McDonald has now won a staggering 5 Tony Awards, which puts her in a three-way tie with such legends as Julie Harris and Angela Lansbuy for most wins by an actress although, technically, Harris has an additional Lifetime Achievement award as well, bringing her total to 6. McDonald’s previous wins are for A Raisin in the Sun  (Best Featured Actress Actress in a Play, 2007),  Ragtime (Best Featured Actress in a Musical, 1998),  Master Class (Best Featured Actress in a Play, 1996), and Carousel (Best Featured Actress in a Musical, 1994); FYI:  Despite being officially titled Gershwins’ Porgy and Bess, this staging of the classic American opera has undergone significant tinkering, thereby making it’s title somewhat of an orymoron.

  • Best Actor in a Musical – Steve Kazee (Once)
  • Best Actress in a Play – Nina Arianda (Venus in Fur)

This was arguably the most heated of all acting contests as Arianda was competing against a trio of popular, previous winners, Stockard Channing (Other Desert Cities), Linda Lavin (The Lyons), and Cynthia Nixon (Wit), in addition to a widely heralded newcomer, Tracie Bennett in the powerhouse role of Judy Garland in End of the Rainbow.  It does seem a little odd to me that Bennett was positioned in this category rather than the “musical” category, btw, since she does perform several of Garland’s greatest hits in the show.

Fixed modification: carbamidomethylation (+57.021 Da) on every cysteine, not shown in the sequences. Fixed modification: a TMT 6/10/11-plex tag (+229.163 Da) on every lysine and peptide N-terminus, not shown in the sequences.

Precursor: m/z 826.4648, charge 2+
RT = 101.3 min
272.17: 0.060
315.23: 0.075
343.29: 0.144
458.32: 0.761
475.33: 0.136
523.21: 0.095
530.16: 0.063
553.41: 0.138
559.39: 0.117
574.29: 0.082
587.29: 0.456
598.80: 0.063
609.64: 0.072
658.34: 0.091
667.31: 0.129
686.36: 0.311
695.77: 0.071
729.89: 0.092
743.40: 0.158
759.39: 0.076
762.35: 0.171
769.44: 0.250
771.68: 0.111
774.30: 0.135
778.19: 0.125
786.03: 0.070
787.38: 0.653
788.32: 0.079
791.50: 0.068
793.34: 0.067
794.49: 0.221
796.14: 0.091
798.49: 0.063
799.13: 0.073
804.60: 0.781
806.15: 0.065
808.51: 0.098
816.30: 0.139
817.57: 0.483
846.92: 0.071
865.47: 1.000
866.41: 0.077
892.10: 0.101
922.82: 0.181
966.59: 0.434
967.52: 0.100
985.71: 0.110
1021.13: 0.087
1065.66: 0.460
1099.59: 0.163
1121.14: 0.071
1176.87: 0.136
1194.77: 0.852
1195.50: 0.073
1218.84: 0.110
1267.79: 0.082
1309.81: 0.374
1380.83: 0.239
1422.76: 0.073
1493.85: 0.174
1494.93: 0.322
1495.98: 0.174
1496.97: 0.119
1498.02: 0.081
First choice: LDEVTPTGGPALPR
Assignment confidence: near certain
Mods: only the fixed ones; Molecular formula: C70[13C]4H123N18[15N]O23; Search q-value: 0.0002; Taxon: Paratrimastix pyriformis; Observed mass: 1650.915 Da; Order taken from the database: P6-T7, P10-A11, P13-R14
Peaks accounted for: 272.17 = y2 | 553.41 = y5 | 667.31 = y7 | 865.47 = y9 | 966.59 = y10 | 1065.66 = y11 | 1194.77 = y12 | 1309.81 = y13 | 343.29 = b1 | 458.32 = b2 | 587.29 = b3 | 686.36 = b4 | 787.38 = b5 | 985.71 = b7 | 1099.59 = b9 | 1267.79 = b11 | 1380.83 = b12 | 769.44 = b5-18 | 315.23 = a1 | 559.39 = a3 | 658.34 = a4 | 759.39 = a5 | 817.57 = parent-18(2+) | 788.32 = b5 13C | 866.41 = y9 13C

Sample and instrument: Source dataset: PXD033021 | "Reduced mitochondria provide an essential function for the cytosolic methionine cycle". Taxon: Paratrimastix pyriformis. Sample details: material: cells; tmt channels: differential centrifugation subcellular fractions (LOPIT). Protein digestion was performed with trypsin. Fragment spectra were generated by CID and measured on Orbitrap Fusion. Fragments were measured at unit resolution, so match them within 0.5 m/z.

James Corden: One Man, Two Guvnors–and one Tony

  • Best Actor in a Play – James Corden (One Man, Two Gu’nors)

I don’t know who Corden is, but I’m grateful that Tony voters weren’t all gaga starrry-eyed over Phillip Seymour Hoffman in the big hit revival of Death of a Salesman. A few years ago, the Tonys sort of lapsed into a trend of honoring movie stars seeking acting cred by appearing in limited runs of high profile shows.  Plus, I simply can’t imagine that Hoffman is really any good as Miller’s Willy Loman.

  • Best Director (Musical) –  John Tiffany (Once)

^ Legendary director of stage and screen, Mike Nichols

  • Best Director (Play) – Mike Nichols (Death of a Salesman)

Okay, y’all, listen up: Nichols is one of a rarefied few individuals who has won a Tony, an Oscar (Best Director –  The Graduate, 1967), an Emmy (Best Director – Angels in America,   2003;  Wit ,  2001), and a Grammy (the comedy album, An Evening with Mike Nichols and Elaine May). Actually, Nichols has multiple Tony awards, for either directing or producing such shows as Barefoot in the Park, The Odd Couple, Luv, Plaza Suite, The Prisoner of Second Avenue, Annie (producer),  The Real Thing (director and producer), and Spamalot.  Wow!